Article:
Does the PD board Output 12v Stable?

My team is using a custom circuit that doesn’t have very much tolerance for voltages that aren’t exactly 12v. I know the battery jumps around a lot, but once it goes through the power distribution board, is the voltage exactly 12v, or should i look into other circuits that regulate voltage to 12v. Thanks.

Let me put it this way: There are motors, the controller, and everything else on the robot using electricity. A robot can go in with a full battery (which is a little bit over 12V) and come out with a battery almost dead (say around 5V-8V). The PD board’s job is to distribute that electricity to the rest of the robot, which means that it gets in (and out) whatever the battery is giving it. Don’t count on the voltage being very close to 12V for very long.

The 12V supply output is either 12V or the battery input, which ever is higher.

don’t you mean lower?

unless there’s some fancy circuitry, i don’t think 8 volts can magically become 12…

-Z

I do believe the 12V is a boost supply. So is the 24V line (Yes, there are 24 volts coming from the PD - this goes to the cRio.)

Doing conversions of voltage is common in circuitry. It’s much easier in an AC circuit, but entirely possible with some ingenuity with a DC circuit. Most ways, however, do include converting it to a high-frequency AC circuit and filtering.

The 5V line is not protected, though. I know that if battery drops below 5V, it will track that.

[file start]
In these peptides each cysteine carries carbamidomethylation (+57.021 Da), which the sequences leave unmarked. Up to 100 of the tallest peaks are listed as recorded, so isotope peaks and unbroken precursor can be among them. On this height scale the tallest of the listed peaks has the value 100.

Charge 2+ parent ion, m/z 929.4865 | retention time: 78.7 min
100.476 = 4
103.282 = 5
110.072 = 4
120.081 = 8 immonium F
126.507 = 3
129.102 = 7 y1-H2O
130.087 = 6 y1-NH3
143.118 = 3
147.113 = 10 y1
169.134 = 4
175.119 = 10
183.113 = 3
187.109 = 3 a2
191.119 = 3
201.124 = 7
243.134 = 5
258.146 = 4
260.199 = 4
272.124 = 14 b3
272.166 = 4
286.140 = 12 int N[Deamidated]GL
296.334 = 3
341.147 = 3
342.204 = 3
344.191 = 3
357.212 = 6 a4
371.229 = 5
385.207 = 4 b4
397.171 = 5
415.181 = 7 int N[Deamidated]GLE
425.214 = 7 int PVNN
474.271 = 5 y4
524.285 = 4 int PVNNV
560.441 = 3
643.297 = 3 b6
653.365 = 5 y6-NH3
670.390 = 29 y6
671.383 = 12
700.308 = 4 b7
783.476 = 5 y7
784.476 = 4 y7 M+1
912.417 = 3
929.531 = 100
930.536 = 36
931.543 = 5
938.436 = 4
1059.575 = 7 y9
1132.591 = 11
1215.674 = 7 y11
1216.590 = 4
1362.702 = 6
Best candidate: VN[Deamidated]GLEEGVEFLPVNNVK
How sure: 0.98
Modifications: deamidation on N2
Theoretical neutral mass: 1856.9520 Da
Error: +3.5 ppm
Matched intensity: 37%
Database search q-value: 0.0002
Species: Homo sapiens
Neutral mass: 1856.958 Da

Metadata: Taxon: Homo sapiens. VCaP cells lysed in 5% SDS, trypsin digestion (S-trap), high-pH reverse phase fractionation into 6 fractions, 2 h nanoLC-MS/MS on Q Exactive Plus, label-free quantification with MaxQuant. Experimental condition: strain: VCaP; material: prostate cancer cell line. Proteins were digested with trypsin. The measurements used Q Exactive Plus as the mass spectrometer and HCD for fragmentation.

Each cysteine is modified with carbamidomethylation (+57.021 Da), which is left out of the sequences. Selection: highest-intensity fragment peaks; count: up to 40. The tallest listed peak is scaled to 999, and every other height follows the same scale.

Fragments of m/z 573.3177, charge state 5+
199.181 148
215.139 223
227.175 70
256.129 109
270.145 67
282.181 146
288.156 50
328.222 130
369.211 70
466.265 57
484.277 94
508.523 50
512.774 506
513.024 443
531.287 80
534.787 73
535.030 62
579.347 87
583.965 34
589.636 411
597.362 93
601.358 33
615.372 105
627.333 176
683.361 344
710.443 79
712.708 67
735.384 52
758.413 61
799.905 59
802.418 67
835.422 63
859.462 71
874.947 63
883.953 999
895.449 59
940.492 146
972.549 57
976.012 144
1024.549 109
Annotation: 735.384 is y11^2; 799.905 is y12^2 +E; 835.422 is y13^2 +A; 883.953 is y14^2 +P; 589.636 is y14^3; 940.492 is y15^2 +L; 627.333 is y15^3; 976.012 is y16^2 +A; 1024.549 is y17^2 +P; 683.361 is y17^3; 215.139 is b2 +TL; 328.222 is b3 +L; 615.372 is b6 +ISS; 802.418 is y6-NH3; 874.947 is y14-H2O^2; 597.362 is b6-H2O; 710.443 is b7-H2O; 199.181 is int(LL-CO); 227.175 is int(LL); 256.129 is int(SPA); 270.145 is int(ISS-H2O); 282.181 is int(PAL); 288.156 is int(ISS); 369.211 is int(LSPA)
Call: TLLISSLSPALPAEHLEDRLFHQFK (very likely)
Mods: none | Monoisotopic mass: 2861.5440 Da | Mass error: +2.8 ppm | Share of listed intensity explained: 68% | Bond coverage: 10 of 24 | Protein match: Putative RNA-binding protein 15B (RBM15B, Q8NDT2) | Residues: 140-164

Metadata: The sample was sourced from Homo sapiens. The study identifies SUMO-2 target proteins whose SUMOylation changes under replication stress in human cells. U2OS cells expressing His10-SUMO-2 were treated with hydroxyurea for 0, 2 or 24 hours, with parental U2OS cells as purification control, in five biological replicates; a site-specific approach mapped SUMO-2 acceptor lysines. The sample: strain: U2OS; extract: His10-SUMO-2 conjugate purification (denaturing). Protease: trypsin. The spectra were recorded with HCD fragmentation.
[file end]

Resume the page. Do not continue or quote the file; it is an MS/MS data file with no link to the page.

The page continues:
If your custom circuit requires a solid 12V, I recommend you add filtering and boosting to your circuit design. I do not believe it is legal to hook custom circuits up to anything except the PD through a 20 amp breaker. Don’t quote me on this, however.

Eric, aren’t you talking about the special 12V connection for the gaming adapter? As I understand it, that supply is regulated such that it will supply 12V even when the battery voltage is lower. However, the general-purpose 12V outputs (the ones attached to the individual Snap-Action breakers) are completely unregulated and will be at whatever voltage the battery is at, right? Assuming I’m correct with my understanding, the answer to the original poster’s question is that for the 12V supplies that you’re allowed to use for custom circuits, the answer is no, they are unregulated and therefore will not work for anything that is picky about 12V.

You are correct, that supply may only be used for the gaming adaptor.

The rest of the outputs are unregulated.

The 5V supply will only ever output 5V or 0V. If it can not provide a steady 5V, it gives up.

ZInventor - If you are interested, the schematics for the “fancy circuitry” are available in the competition manual section.

Is it too late to redesign your custom circuit to run off of 9V?

That would provide a stable threshold even if the battery voltage drops to say 10V as it could during a 2 minute match.

I’ve noticed that if a battery gets too low, the 24V booster voltage to the cRio will fail. I’m not sure of what the cutoff voltage is, but the robot will not run when it happens.

Keep the batteries fully charged this year when going to field.

Isolated DC-DC converters are readily available that will handel 9V - 18V inputs and provide a stable 12V output.

If you post the type of circuit and how much current is needed, I can suggest some possibilities.

Its a picoPSU-90, outputting 90 watts, for providing power to a motherboard we’ll be using to supplement processing power.

-jonathan

A little off-topic, but how are you passing the data between your motherboard and the cRio?